Ornette Coleman’s live albums Ornette at 12 and Crisis, both featuring his pubescent son Denardo on drums, receive their first-ever CD editions.
Michael Rakowitz’s family recipes are bringing Iraqis and Americans together for free meals in front of the Museum of Contemporary Art.
As a founding member of the aggressively off-kilter rock band Oneida, in which he is known as Kid Millions, John Colpitts has a history of beating the drums with unhinged abandon. Under the guise of Man Forever he dons a composer’s hat to explore a widening variety of art music driven by related strains of […]
In his liner note essay for Convulsive Threshold (Editions Mego), Yasunao Tone’s 2013 collaborative album with Russell Haswell, Tony Myatt explains that the veteran Japanese sound artist rejects the notion of abusing or inducing errors into his work with digital sound technology. He prefers the term deviation: creating situations where the technology can take a […]
Drummer Mark Guiliana has previously worked mostly in electronic-friendly contexts, playing hard-hitting fusion with saxophonist Donny McCaslin and a hybrid of jazz and techno with trumpeter Dave Douglas’s High Risk project, and contributing to David Bowie’s final album, Blackstar. On Jersey (Motema), his second consecutive album as a bandleader, he embraces an acoustic sound that […]
During the 80s, Austin-based songwriter Daniel Johnston began recording fractured, innocent, childlike pop genius onto a boombox. As he passed the tapes around, he caught the attention of alternative acts like Built to Spill, Sonic Youth, and Nirvana—Kurt Cobain famously introduced the mainstream to Johnston’s music by wearing a T-shirt with the cover art for […]
Willie Watson makes no bones about his allegiance to tradition on his new album, Folksinger Vol. 2 (Acony). In his liner notes he writes about his favorite versions of some of the tunes he performs: it takes a certain amount of guts to inform listeners about the Bascom Lamar Lunsford version of “Dry Bones” or […]
Nicole Mitchell may have moved from Chicago to teach at University of California, Irvine, in 2011, but she performs in town so often that she might as well still live here. In June she and operatic vocalist Lisa E. Harris debuted the suite EarthSeed at the MCA, and last month the Hyde Park Jazz Festival […]
Local electronic production duo Flosstradamus, aka Curt “Autobot” Cameruci and Josh “J2K” Young, rose to fame in the late aughties by forging EDM’s propulsive power with trap rap’s percussive ingenuity. In 2013 Young reminisced with former Reader music writer Miles Raymer about the creative freedom he found during the group’s nadir: “No one was watching. […]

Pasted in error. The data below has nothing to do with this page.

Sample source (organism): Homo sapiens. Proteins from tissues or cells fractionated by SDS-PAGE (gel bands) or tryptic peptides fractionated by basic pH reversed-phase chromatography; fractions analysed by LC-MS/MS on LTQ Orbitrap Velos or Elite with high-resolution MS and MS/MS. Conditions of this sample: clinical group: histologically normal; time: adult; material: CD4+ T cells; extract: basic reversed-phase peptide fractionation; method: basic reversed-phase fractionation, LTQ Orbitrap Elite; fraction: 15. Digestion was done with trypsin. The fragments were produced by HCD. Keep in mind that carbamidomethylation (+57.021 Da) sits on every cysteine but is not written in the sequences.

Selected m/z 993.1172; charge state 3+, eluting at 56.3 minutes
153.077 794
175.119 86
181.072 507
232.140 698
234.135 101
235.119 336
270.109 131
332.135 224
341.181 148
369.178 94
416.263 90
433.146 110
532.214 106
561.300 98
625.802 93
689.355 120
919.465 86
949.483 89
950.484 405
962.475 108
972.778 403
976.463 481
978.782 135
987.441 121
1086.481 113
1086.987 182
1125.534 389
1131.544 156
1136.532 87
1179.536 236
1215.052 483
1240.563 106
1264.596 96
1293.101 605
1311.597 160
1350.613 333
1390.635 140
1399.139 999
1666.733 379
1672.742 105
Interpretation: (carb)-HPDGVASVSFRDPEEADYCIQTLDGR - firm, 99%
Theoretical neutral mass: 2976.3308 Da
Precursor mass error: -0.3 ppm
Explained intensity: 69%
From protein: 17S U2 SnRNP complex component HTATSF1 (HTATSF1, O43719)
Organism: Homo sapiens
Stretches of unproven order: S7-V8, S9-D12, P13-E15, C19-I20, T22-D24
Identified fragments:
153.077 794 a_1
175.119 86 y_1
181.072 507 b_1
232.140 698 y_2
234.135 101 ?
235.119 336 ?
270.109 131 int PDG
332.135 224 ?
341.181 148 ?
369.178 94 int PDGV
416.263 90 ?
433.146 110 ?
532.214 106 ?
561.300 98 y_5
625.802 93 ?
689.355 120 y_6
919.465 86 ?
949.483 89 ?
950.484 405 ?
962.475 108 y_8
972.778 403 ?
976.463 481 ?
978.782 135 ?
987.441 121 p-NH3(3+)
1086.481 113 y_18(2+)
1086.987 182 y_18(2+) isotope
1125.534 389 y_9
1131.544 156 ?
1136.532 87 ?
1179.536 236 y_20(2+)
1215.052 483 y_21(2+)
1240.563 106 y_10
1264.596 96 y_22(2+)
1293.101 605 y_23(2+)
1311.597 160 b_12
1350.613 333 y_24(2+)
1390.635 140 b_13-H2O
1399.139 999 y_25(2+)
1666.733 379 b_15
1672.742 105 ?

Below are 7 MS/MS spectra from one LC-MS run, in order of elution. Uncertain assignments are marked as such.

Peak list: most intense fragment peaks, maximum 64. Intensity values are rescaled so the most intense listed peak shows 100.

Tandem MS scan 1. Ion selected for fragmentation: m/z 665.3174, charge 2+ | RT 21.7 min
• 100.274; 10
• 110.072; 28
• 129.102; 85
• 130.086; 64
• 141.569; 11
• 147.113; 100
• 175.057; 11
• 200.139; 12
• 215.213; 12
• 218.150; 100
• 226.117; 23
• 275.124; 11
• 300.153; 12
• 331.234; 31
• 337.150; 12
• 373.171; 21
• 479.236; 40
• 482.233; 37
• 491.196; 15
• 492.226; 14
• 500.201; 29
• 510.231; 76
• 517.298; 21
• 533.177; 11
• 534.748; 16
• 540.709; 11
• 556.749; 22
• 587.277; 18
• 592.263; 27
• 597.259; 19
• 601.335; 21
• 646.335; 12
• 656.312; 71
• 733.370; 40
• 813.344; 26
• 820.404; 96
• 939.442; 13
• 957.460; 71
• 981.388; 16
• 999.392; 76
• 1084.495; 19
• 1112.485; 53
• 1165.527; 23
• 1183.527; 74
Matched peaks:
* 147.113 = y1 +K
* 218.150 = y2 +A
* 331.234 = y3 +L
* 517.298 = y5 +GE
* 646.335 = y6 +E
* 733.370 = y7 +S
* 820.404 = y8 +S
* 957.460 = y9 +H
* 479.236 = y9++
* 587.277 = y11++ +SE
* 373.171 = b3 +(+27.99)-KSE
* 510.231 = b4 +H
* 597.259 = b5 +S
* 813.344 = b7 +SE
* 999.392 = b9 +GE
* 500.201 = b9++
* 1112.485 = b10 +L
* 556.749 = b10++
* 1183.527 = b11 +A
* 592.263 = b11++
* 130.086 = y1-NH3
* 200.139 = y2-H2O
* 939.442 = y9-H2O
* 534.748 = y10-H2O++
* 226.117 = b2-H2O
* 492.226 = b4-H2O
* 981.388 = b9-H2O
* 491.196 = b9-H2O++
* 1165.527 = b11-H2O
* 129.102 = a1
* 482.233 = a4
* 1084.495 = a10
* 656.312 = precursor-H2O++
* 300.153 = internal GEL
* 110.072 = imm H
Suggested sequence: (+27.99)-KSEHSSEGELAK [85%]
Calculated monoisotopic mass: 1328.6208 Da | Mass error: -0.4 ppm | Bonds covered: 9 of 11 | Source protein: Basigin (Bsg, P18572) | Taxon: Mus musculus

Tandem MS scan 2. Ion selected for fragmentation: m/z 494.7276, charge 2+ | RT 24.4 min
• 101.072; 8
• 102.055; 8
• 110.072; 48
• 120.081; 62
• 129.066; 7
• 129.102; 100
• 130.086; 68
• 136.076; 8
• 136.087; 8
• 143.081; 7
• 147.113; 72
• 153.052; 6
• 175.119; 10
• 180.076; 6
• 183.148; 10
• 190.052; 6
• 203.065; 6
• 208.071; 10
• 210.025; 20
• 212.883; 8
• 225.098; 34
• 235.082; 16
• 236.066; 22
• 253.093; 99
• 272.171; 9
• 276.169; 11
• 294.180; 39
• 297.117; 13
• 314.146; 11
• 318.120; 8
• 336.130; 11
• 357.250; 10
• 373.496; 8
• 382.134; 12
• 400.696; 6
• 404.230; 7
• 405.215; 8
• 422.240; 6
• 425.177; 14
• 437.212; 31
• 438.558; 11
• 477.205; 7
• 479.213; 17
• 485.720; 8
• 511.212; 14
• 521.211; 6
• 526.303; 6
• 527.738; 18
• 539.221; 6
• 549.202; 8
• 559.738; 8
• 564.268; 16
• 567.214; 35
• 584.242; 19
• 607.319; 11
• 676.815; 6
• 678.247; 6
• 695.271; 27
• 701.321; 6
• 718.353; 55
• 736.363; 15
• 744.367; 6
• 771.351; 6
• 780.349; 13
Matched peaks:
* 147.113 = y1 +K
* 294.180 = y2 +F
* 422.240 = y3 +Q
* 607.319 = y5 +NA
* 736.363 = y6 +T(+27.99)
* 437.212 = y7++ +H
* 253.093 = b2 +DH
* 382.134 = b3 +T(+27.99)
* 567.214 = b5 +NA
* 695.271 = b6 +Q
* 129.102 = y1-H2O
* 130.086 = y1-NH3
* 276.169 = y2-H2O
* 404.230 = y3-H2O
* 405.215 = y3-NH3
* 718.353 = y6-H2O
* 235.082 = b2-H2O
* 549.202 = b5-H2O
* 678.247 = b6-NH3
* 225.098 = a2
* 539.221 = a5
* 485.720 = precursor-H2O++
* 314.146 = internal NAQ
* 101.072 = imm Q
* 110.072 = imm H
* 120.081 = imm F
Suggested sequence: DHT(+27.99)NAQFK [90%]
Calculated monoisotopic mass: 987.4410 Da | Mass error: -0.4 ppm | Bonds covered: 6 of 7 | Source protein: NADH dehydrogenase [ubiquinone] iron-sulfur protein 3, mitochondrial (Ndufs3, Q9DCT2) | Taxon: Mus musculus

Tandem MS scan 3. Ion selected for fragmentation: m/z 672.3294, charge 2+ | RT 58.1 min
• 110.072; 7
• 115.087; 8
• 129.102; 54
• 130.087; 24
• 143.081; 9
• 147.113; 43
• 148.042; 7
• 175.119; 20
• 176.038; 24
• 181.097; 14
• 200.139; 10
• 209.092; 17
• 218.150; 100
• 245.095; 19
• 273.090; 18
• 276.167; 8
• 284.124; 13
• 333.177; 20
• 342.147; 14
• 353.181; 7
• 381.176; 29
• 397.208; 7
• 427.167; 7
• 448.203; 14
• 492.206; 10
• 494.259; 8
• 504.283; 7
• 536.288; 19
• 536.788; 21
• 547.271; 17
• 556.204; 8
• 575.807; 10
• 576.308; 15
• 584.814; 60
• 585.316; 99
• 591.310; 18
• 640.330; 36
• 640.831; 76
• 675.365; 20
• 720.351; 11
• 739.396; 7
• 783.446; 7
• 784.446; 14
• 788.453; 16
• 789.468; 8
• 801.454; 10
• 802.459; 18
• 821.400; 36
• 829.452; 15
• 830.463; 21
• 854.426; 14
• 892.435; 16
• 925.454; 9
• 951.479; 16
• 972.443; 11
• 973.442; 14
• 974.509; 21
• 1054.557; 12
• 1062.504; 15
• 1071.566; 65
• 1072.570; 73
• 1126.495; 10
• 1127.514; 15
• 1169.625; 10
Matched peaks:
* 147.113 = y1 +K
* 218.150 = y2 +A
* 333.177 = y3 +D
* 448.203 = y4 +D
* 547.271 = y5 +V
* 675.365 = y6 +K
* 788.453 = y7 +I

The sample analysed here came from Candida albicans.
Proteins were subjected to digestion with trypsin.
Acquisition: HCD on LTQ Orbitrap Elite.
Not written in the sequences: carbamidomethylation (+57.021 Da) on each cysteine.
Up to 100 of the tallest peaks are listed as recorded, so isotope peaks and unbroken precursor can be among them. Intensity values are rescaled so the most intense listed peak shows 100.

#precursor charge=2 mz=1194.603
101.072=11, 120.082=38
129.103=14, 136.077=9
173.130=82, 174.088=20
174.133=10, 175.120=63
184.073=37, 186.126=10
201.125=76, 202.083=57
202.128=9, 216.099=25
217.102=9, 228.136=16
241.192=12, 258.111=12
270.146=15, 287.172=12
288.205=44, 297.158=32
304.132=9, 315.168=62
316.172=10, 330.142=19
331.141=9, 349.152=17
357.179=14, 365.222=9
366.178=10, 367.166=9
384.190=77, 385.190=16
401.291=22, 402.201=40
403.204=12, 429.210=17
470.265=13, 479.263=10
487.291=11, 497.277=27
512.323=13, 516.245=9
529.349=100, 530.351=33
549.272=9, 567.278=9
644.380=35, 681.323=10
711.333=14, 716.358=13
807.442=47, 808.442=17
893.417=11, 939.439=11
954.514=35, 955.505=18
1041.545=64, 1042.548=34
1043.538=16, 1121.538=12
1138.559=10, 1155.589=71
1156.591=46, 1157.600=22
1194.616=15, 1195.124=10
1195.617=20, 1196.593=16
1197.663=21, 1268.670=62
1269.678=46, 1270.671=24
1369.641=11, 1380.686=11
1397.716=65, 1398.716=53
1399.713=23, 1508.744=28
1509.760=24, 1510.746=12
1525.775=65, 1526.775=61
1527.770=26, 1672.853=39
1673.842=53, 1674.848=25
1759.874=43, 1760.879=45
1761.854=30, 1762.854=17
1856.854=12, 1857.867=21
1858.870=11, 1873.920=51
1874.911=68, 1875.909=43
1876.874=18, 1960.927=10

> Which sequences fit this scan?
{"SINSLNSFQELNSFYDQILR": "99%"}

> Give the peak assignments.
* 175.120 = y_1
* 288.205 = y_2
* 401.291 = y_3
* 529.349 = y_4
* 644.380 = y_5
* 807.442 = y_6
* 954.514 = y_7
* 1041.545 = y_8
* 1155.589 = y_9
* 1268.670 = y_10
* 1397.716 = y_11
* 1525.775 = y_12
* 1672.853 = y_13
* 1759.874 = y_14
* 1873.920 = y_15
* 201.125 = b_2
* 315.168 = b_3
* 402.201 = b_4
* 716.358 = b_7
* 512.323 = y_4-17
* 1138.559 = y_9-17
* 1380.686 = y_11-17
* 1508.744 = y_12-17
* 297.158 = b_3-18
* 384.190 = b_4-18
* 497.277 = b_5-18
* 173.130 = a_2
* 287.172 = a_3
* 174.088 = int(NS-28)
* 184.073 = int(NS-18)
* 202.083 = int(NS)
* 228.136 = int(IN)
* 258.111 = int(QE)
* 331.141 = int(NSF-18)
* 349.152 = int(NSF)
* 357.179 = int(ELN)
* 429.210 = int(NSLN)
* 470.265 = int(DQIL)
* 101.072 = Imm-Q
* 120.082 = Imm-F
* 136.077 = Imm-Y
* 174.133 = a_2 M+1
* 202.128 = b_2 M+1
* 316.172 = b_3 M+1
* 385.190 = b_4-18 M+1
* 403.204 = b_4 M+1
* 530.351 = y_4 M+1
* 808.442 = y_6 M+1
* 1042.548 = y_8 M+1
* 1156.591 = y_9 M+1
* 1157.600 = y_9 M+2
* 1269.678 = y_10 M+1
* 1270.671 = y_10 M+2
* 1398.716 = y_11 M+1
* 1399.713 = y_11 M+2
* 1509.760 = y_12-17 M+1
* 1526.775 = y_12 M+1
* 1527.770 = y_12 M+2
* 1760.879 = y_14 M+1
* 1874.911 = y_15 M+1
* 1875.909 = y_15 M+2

The pianist Paul Giallorenzo is an under-the-radar presence within Chicago’s deep improvised music scene, but over the years he’s become a significant force both on and off the bandstand. He’s a crucial figure behind Elastic Arts, the invaluable, diverse performing arts space at the northern end of Logan Square, as he was for its Humboldt […]
Over the past decade, saxophonist Ingrid Laubrock has increasingly used composition to provoke and organize adventurous improvisation. She made a major leap on the knotty 2016 album Serpentines (Intakt). The musical personalities she’s assembled, and the unusual timbres they contribute, represent compositional decisions just as profound as anything she’s put down on the page. The […]
Big Thief’s gentle, gorgeous folk rock belies its gloomiest themes. As Adrianne Lenker, the guitarist and vocalist of the Brooklyn indie band, told Uproxx in June, the combination of mellifluous music and unnerving, painful themes on the group’s recent sophomore album, Capacity (Saddle Creek), comes less by intention than by simply letting the pieces of […]
This year only six rock albums have topped the Billboard 200 (as of press time, anyway). Two were by aging alt-rock titans (Foo Fighters and Linkin Park) and three were by aging aughties “indie-rockers” working with major-label budgets (LCD Soundsystem, Arcade Fire, and the Killers). The sixth album was the recently released Science Fiction by […]
By now it’s common knowledge that Randy Newman’s sweet, Pixar-accompanying musical style is a facade for lyrics infused with sardonic, acerbic social commentary—much in the same way that Steely Dan’s gleaming jazz-rock is a veneer for profiles of losers, outcasts, and hucksters. In fact, in his use of American tropes for populist purposes that both […]